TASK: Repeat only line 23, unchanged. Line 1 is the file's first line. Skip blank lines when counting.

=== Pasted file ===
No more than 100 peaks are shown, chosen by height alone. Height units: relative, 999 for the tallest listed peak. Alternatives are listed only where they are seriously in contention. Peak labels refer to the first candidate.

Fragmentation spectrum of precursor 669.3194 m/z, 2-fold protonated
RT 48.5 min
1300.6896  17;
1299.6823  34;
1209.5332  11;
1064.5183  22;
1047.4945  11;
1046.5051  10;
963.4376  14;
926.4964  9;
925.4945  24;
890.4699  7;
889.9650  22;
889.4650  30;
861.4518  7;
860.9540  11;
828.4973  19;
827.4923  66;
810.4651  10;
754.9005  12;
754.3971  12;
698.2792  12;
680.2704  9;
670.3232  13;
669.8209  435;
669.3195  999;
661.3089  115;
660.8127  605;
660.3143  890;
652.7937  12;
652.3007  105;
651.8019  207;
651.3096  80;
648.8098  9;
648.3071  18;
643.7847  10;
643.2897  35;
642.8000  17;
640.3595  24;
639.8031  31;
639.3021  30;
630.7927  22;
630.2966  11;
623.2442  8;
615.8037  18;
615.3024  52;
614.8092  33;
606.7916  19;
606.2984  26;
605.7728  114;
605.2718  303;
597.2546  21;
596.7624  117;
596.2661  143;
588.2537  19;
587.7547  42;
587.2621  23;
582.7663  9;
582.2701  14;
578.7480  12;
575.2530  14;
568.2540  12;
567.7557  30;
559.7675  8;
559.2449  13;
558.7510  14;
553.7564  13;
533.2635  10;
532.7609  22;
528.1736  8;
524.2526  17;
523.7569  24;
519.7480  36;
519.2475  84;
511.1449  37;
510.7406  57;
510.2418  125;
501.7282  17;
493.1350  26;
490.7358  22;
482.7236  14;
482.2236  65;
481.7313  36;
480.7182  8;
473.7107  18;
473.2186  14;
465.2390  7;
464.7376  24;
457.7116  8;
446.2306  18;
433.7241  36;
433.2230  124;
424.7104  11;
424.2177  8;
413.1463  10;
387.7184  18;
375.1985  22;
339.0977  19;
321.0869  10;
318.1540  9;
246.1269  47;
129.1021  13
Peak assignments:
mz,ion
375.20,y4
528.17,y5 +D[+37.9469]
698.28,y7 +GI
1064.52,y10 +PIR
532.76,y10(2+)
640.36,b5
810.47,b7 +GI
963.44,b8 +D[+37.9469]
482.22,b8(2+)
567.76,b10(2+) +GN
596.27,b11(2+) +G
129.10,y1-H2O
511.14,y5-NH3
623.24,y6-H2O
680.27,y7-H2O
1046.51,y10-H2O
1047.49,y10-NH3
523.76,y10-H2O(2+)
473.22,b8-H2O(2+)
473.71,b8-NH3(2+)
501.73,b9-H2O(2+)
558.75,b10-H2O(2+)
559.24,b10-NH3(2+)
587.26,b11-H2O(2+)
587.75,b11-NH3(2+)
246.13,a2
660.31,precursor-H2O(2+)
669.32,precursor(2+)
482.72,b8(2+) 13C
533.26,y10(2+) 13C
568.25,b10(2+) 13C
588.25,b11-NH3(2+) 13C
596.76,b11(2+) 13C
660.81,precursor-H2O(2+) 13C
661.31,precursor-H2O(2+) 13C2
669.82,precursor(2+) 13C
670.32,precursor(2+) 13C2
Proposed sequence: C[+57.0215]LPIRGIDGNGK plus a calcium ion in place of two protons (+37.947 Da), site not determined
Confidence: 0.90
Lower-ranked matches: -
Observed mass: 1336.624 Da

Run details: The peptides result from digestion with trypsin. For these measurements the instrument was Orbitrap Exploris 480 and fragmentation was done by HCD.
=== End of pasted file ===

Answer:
698.2792  12;